Play-calling rust doesn’t figure to cost Mike Gundy. Why? Because the Oklahoma State head coach has a scoreboard-busting system in place and a quarterback who knows how to run it.
Wait. Make that quarterbacks.
Life is complex in Cowboys circles these last few days before Tuesday’s Heart of Dallas Bowl matchup with 18-point underdog Purdue. Gundy is helping to run the offensive show with the departure of offensive coordinator/quarterback coach Todd Monken to become the Southern Mississipp coach.
Playing calling input could come from receiver coaches Doug Meachem and Kasey Dunn, running backs coach Jemal Singleton and offensive line coach Joe Wickline.
Gundy has a play-calling background given he had the offensive coordinator job at Oklahoma State (under then head coach Les Miles), Maryland and Baylor. But he hasn’t done much of it since becoming the Cowboys head coach in 2005.
That will change on Tuesday at the Cotton Bowl .
“It’s fun to be back in it,” he said. “You get all the work that’s involved in preparing to attack a defense, all the film study and adjustments during practice. It’s fun. I enjoy being with the quarterbacks and getting into the Xs and Os.”
It’s easy to have fun when your offense averages 44.7 points.
“This offense and what we do pretty much runs itself,” Gundy said. “We have a base set of plays. I’ve learned over the last couple of weeks that the quarterback makes most of the decisions. There’s not a lot involved. The players understand the system. They just have to execute the game plan.”
How will the play-calling work?
“We’ve got a plan,” Gundy said. “We’ll have it broken down based on position on the field. We’ll call a play. There will be conversations that go on between coaches on the headphones. The quarterback has to make that determination when we give him the play.”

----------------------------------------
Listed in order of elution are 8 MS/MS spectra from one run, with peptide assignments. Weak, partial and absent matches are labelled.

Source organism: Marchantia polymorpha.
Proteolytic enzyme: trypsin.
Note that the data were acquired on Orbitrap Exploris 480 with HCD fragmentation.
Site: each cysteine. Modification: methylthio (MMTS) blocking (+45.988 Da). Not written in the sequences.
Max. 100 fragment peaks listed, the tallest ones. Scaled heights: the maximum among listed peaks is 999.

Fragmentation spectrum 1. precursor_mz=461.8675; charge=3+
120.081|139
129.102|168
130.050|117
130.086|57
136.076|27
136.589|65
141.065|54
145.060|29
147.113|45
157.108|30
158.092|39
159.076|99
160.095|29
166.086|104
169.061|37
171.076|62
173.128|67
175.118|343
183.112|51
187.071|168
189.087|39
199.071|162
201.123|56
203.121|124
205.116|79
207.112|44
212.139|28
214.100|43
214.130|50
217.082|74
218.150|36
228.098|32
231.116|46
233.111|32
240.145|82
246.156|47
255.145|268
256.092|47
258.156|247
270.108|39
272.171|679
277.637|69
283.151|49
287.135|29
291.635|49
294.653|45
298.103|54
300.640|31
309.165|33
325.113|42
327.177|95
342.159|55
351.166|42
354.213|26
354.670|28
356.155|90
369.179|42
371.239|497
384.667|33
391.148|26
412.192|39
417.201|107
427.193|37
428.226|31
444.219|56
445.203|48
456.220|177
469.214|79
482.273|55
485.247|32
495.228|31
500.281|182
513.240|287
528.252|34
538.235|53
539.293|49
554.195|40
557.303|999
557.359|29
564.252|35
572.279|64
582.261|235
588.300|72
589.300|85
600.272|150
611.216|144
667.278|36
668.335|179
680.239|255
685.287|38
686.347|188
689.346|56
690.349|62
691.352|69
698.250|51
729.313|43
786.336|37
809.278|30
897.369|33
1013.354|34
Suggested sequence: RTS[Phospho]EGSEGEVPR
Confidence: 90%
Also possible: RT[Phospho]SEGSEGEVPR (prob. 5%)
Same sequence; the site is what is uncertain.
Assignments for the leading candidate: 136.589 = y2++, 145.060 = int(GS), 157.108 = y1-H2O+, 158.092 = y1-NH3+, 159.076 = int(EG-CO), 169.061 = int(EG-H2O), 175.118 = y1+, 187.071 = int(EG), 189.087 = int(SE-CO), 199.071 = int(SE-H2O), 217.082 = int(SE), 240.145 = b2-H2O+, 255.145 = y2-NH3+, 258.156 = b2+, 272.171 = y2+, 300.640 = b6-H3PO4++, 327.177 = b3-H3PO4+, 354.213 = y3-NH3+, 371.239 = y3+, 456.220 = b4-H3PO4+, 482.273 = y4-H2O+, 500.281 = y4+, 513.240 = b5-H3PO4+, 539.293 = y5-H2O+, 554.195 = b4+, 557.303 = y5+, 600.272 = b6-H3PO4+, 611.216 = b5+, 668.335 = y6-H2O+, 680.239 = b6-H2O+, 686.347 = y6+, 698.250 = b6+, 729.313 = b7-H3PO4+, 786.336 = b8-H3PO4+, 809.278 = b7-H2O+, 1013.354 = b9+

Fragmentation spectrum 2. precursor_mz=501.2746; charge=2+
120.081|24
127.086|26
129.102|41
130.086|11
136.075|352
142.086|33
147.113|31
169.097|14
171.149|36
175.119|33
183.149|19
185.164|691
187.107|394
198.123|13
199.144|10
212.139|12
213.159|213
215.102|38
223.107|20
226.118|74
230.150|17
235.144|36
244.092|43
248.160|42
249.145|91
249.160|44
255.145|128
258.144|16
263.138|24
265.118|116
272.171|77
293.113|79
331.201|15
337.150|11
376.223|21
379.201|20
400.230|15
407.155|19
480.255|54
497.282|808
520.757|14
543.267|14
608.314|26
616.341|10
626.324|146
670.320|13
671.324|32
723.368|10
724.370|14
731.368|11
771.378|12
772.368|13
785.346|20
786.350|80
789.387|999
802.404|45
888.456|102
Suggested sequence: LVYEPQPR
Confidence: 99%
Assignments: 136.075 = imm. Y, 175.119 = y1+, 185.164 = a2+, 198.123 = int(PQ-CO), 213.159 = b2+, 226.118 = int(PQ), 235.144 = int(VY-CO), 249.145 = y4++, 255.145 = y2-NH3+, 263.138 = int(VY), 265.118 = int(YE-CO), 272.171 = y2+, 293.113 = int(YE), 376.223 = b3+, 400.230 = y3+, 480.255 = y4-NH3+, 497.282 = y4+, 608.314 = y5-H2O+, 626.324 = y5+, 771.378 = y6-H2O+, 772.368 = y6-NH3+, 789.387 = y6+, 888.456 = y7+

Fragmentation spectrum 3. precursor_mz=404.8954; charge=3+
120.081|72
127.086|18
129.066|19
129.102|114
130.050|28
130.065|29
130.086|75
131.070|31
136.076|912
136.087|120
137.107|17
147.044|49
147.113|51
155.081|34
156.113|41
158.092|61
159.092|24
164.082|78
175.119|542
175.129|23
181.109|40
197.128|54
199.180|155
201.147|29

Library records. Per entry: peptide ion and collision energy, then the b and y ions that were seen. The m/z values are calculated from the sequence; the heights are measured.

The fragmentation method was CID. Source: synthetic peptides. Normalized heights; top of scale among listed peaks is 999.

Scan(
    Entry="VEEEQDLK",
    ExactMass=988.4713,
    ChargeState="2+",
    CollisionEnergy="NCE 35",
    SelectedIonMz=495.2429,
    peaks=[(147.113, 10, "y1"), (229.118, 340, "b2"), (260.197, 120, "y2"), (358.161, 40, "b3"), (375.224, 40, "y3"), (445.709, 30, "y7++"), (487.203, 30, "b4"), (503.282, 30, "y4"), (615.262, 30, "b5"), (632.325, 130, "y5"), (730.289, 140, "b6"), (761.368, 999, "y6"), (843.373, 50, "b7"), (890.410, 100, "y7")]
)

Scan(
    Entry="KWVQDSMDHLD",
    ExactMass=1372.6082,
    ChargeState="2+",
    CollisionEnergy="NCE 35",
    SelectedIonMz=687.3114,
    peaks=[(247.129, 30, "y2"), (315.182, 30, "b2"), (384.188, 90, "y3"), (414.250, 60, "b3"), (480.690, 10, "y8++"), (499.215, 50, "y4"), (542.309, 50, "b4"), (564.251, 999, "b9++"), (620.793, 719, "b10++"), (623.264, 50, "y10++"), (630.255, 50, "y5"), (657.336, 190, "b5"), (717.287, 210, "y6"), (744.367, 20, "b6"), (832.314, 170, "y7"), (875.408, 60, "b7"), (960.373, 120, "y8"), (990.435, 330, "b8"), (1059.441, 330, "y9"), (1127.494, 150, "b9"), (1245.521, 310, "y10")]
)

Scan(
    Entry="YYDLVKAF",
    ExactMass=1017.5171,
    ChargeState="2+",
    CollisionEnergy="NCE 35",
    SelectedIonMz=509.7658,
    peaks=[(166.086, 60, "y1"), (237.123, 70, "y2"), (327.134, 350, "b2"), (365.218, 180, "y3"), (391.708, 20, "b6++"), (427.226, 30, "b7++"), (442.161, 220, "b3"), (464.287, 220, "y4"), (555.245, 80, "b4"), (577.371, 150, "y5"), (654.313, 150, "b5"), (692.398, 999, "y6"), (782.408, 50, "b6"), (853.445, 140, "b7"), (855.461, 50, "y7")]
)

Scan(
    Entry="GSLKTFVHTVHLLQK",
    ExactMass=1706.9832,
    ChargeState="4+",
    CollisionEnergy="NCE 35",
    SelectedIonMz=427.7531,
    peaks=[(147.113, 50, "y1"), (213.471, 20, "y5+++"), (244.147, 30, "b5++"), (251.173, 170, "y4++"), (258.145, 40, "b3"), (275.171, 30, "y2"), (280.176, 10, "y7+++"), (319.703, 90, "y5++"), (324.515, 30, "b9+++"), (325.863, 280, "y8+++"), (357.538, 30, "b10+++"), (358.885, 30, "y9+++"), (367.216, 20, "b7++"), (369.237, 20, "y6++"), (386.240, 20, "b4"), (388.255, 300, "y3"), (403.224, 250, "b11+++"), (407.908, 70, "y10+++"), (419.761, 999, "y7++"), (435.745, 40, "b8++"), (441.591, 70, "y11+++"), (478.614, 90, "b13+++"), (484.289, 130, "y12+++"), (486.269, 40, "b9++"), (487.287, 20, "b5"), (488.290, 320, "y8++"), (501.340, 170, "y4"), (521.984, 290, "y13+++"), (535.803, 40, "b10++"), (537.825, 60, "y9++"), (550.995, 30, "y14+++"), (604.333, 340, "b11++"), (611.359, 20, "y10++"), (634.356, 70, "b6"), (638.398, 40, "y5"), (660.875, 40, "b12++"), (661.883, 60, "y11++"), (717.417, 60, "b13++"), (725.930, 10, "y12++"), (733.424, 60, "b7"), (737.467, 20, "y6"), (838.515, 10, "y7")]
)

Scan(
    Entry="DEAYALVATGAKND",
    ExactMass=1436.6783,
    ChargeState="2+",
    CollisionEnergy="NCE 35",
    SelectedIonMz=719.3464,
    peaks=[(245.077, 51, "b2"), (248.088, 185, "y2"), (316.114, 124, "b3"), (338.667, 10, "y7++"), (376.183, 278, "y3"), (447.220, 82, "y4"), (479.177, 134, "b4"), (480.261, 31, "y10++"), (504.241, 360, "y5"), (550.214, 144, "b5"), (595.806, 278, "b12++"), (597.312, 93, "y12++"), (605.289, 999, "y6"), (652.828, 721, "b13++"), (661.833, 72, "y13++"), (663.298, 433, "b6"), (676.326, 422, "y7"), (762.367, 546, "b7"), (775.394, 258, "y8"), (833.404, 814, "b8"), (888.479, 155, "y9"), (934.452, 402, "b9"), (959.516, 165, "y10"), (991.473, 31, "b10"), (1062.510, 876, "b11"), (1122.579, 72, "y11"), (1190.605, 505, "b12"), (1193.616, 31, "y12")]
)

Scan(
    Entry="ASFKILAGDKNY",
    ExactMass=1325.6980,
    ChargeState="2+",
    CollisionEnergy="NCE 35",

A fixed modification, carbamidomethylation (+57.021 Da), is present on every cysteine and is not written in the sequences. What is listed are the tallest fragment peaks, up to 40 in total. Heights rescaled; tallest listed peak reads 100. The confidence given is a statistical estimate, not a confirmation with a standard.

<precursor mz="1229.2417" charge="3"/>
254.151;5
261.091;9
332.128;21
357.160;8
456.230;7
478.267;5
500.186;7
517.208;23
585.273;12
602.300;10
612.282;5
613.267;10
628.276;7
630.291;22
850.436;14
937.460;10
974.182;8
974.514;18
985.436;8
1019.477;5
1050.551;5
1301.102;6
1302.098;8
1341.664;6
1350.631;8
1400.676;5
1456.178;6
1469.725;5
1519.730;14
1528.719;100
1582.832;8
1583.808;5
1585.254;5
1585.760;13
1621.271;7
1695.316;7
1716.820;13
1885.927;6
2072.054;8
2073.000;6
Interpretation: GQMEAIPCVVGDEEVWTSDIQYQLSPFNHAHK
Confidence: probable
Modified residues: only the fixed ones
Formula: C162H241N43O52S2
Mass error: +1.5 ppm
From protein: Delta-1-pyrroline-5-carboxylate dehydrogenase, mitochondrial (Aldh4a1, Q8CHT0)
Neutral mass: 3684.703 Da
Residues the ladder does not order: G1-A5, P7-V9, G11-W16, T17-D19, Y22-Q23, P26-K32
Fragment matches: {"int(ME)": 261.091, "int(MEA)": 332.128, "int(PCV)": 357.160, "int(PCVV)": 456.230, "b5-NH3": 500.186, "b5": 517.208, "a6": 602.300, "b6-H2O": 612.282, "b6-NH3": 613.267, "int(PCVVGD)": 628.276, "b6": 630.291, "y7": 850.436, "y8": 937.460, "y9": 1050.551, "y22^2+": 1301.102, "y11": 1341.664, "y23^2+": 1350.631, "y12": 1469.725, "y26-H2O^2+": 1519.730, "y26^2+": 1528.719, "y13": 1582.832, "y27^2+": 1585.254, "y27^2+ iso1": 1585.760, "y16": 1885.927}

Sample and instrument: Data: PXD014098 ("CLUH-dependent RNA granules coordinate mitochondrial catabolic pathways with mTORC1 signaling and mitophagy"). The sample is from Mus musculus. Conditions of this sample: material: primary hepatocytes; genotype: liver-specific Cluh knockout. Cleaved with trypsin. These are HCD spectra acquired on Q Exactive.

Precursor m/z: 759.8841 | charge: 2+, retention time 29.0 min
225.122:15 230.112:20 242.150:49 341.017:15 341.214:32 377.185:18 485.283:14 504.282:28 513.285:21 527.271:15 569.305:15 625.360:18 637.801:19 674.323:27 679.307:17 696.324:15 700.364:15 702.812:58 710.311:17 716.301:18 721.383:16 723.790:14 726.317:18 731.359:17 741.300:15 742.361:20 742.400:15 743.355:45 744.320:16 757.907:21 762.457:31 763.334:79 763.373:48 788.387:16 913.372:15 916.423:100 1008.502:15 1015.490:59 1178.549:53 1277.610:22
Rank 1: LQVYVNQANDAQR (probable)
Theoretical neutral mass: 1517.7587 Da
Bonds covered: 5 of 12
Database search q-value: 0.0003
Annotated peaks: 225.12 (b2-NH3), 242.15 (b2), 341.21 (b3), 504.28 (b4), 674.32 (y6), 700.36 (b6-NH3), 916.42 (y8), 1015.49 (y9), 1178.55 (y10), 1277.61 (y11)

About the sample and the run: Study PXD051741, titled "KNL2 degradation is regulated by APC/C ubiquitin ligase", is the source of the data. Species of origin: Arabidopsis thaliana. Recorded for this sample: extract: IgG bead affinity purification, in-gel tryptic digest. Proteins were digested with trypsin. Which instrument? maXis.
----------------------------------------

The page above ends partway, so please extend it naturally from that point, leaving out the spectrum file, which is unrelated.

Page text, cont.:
As for who the quarterback will be, all we know is that Clint Chelf will start against Purdue. Will he finish?
We’ll have to see.
Injuries sent Oklahoma State into a record-breaking quarterback rotation. Chelf started four games and threw for 1,391 yards, 12 touchdowns and six interceptions. Before that Wes Lunt opened the season as the starter and threw for 1,096 yards, seven touchdowns and six interceptions. Then there was J.W. Walsh, who threw for 1,478 yards, 11 touchdowns and three interceptions.
It’s the first time in Big 12 history, and the first time since 1996 for any college football team, that one squad had three 1,000-yard passers.
The Cowboys (7-5) combined for 4,001 passing yards, the second-best total in school history behind last year’s 5,034 yards. They rank seventh nationally in passing (333.4 yards) and 22nd nationally in rushing (215.0).
Oklahoma State’s defense, which has struggled this season (its pass defense allows 285.7 yards, which ranks 111th nationally; it allows 29.4 points), at least has stability with defensive coordinator Bill Young, who sees plenty of challenges from Purdue (6-6).
“There’s no doubt that they’re going to do what was successful,” Young said. “We’ve looked at every play of every game, and they haven’t changed that much during the season. They have a great run game, then they have the spread so you have to prepare for everything.”
While Oklahoma State was hoping for a bigger bowl, the Dallas location is perfect for its recruiting. It has 66 players from Texas, 27 from the Dallas-Fort Worth and north Texas area.
“To be in Dallas is good for our fans,” Gundy said. “It’s easy for our players and their families to get here. We didn’t have any transportation issues. It’s a very recognizable part of the country for us.
“We spend a lot time within four to six hours of here recruiting. It comes down to having the right players in the right way. It’s great exposure to be in this part of the country.”